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Ryzen5 1600 vs i7 3770(non K) For Games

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Ryzen5 1600 vs i7 8700 vs i7 3770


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Aug 11, 2008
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The increase is the mixture of clock speeds, core count, and power usage. The 1700 is an 8 core CPU at 3.3GHz that only uses 60w. Yes Ryzen sacrifices some IPC (though who is to say that they did that to get power usage down) and max clocks (this contributes to the power usage though).

You only need to look at the numbers for Raven ridge to see the efficiency. A 4 core CPU with a large IGP running at Ultrabook/Tablet power usage. Or a 32 core running mid 2GHz CPU on Epyc.

The 8400 us barely clocked over the 1600/1800, both of which have more cache. The 1600 has SMT on for its cores. The 1700 has 2 more cores and SMT. Even the 8700 only looks as good as it does against the 1600/1600x/1700 if maintains it's turbo long term on all boards. Even then a 1600x is pretty close at nearly $100 less.

So there is efficiency there to be had. I think the major point is that Intel offers Halo chips in the -k chips that bring their CPU's well out of the range of any competitors offerings. To do that and honestly all of Skylake and Kabylake (and by definition Coffee Lake) has been taking the ultra conservative broadwell efficiency and tweaking it for outright clock speeds. This allows for really high turbos and really well clocked Halo's. But it wouldn't take a lot to tweaking it back to being more efficient. I think it's why Intel seems even more driven to segment their offering in terms of platforms. They can start being a little more mobile focused on some variations and more performance driven with others while not changing up too much.
And the 8400 and 8700 are 65 watt cpus, what is your point? You conveniently state some arbitrary, undocumented power usage for ryzen while failing to prove the intel chips use significantly more. And what do Epic and ultrabook cps (which we only have AMD's results) have to do with this discussion?

As for 8700 and 8400 maintaining turbo, I have no proof they can maintain all core turbo in non-gaming loads, just as you have no proof that they cannot. 8700 has an all core turbo of over 4ghz though, so I seriously doubt it wont maintain a far higher clockspeed than the 1700, which you somehow seem to assume will, conversely, be assured of maintaining its turbo speeds. The 1700 is a terrible value as a gaming cpu. Low clockspeed, and lots of cores which are not fully utilized in most games, especially older ones such as the op says he will be playing. 1600/1600x will offer similar or better performance at a cheaper price, while either Coffee Lake cpu, IMO, will be a better choice than either of them for gaming.

Perhaps the OP should look at anand's own Coffee Lake tests. The i5 8400 beats Ryzen in 4 out of 5 games, and is far from being a power hog. In fact it uses less power than any of the Ryzen cpus tested. All in all a far different picture than you, and a lot of others, are trying to portray in these forums.
 

Topweasel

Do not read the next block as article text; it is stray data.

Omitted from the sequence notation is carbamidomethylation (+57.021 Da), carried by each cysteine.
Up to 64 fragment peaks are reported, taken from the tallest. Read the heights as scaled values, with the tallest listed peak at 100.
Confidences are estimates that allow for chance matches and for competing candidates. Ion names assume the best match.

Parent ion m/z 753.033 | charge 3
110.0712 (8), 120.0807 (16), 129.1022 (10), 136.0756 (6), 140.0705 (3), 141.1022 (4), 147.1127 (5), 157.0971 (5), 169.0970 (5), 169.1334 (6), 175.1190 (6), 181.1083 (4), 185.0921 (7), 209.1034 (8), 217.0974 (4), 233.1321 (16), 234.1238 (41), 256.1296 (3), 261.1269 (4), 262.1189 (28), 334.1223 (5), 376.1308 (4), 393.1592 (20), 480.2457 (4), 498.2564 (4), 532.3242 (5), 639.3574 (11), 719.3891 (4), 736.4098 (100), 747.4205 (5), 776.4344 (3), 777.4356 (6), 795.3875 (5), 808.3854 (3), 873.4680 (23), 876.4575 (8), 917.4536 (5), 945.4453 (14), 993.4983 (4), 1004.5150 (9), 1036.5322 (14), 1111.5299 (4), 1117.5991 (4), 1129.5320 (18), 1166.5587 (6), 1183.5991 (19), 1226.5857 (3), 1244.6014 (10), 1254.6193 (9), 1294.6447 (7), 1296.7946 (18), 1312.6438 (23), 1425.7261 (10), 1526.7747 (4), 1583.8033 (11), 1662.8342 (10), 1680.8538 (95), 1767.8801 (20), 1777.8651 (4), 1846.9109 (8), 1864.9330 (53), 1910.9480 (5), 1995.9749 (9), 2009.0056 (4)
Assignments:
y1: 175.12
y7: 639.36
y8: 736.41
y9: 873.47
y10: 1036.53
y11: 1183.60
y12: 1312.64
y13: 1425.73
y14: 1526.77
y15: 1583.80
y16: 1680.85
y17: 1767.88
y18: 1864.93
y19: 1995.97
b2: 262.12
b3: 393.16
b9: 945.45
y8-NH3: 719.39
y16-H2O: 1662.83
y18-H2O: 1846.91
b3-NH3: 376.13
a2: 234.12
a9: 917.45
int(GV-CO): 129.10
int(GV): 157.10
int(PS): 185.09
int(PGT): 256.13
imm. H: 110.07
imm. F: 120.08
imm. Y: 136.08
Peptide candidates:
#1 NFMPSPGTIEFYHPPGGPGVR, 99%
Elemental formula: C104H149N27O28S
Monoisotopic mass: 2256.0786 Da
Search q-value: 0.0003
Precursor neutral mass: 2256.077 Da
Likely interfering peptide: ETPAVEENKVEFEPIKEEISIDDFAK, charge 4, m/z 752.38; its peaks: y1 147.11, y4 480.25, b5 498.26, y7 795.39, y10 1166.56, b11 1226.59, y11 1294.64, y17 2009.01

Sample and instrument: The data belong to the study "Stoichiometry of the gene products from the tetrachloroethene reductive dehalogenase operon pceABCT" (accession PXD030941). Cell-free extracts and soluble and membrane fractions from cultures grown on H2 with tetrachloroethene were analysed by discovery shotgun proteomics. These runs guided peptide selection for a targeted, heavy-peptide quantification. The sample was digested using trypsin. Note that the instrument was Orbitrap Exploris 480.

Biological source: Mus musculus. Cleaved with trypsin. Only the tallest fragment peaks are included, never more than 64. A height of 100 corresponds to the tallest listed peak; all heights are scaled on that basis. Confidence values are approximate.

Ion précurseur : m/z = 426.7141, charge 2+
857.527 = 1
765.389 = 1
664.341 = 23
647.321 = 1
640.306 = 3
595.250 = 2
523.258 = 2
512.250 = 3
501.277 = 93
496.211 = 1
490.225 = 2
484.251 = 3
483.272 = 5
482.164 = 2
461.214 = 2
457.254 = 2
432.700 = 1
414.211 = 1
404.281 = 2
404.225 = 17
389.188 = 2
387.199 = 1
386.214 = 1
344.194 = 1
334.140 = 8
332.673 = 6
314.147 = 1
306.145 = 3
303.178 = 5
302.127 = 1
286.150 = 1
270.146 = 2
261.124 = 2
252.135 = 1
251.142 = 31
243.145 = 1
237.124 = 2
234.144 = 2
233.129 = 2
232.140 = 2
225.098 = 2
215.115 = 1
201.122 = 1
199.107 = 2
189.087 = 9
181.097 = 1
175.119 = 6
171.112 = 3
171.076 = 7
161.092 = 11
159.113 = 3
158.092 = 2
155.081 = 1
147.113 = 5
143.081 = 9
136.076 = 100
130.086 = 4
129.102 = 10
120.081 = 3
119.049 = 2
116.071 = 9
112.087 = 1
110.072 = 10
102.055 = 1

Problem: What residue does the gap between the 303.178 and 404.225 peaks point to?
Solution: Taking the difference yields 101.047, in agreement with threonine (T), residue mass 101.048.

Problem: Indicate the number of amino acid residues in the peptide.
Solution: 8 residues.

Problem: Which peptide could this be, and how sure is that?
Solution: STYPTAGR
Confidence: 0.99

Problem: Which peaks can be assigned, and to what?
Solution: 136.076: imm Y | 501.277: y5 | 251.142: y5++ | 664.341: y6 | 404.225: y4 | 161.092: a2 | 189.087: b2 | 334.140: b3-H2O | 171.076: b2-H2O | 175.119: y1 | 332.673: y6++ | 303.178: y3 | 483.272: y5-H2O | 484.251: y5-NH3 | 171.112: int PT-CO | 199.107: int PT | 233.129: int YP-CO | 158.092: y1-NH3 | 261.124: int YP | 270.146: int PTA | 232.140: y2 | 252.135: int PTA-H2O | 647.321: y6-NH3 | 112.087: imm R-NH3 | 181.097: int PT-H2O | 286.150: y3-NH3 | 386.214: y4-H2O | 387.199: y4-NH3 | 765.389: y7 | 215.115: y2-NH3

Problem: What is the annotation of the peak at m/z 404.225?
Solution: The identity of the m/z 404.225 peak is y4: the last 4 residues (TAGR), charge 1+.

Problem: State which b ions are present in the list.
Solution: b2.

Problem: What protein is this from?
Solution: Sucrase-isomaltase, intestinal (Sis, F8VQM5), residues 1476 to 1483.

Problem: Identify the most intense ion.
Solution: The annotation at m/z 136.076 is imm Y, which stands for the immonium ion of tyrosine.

Diamond Member
Oct 19, 2000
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And the 8400 and 8700 are 65 watt cpus, what is your point? You conveniently state some arbitrary, undocumented power usage for ryzen while failing to prove the intel chips use significantly more. And what do Epic and ultrabook cps (which we only have AMD's results) have to do with this discussion?

As for 8700 and 8400 maintaining turbo, I have no proof they can maintain all core turbo in non-gaming loads, just as you have no proof that they cannot. 8700 has an all core turbo of over 4ghz though, so I seriously doubt it wont maintain a far higher clockspeed than the 1700, which you somehow seem to assume will, conversely, be assured of maintaining its turbo speeds. The 1700 is a terrible value as a gaming cpu. Low clockspeed, and lots of cores which are not fully utilized in most games, especially older ones such as the op says he will be playing. 1600/1600x will offer similar or better performance at a cheaper price, while either Coffee Lake cpu, IMO, will be a better choice than either of them for gaming.

Perhaps the OP should look at anand's own Coffee Lake tests. The i5 8400 beats Ryzen in 4 out of 5 games, and is far from being a power hog. In fact it uses less power than any of the Ryzen cpus tested. All in all a far different picture than you, and a lot of others, are trying to portray in these forums.
My response was mostly about efficiency. I do have my questions about the all core turbo specially of the non-k parts specially given the huge rift between stock clocks and turbo clocks of the 8400. I brought up EPYC and the Mobile chips to elaborate on the efficiency. In terms of performance I am not trying to discount the lead that Intel has but I also couldn't sit by and let a comment that I responded to go without at least attempting to correct it.
 

gregoryvg

Senior member
Jul 8, 2008
241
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OP, since you have a P68 based motherboard you could also try the i7-2600k. They go for a bit less on eBay (than the i7-3770k) and should definitley be a drop in upgrade for your mobo.